Hyundai have used the platform of this week’s Consumer Electronics Show in Las Vegas to share plans for an advanced new type of car head-up display. A product of the Hyundai group’s acquisition of Swiss start-up WayRay, future Genesis and Hyundai vehicles will benefit from WayRay-developed holographic augmented reality tech that will display navigation directions and safety prompts in hologram form.
The Korean manufacturer acquired the Swiss tech firm four months ago in September 2018 but work on next-generation head-up display systems has been ongoing internally for around two years. The Hyundai group – which includes its eponymous brand, as well as Kia and Genesis – are focussing increasing resources on augmented reality.
Holographic head-up displays are quite different to today’s conventional LCD-projected HUDs, which rely on indirect reflections. Hyundai say that by using augmented reality, holographic images can instead be projected straight through the windshield glass to a more comfortable distance – usefully without the requirement for the driver to wear a headset.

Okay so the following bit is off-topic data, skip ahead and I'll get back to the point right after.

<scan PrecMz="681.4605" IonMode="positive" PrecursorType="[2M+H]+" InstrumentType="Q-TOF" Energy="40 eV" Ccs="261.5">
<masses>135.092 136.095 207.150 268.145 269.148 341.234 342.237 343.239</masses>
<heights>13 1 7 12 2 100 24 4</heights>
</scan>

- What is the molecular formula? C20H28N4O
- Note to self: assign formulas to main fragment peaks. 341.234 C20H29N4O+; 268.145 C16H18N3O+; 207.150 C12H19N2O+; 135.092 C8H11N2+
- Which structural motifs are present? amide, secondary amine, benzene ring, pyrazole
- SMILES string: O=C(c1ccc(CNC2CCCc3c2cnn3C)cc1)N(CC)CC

The holographic projection itself is pretty large – sitting fifteen metres ahead of the driver, the image measures 1.31 metres by 3.15 metres, and Hyundai says the specific projection will be adaptive to the driver’s own particular viewing angle.
By placing the projection farther away than today’s systems – which rely on data being reflected straight onto the windshield, very close to the driver, it’s quite possible that Hyundai’s next-gen system will be easier on eyesight without requiring a focus change from distance vision to near-sight.
A Genesis G80 proof-of-concept vehicle is already equipped with the augmented reality tech, demonstrating the two features already developed – navigation directions and adaptive safety projections that include lane departure and forward collision warning.
The proof of concept vehicle is a Genesis G80, above.
However, Hyundai predict that by the time the system is ready for a mainstream rollout, online ‘Vehicle to Everything’ tech will create the potential for additional projections, including road conditions and upcoming traffic signals.
There’s no specific word on plans for a broader rollout, but we’ll be keeping an eye on the development of this tech throughout the next couple of years. For now, long-term road testing is ongoing in South Korea in order to iron out inaccuracies.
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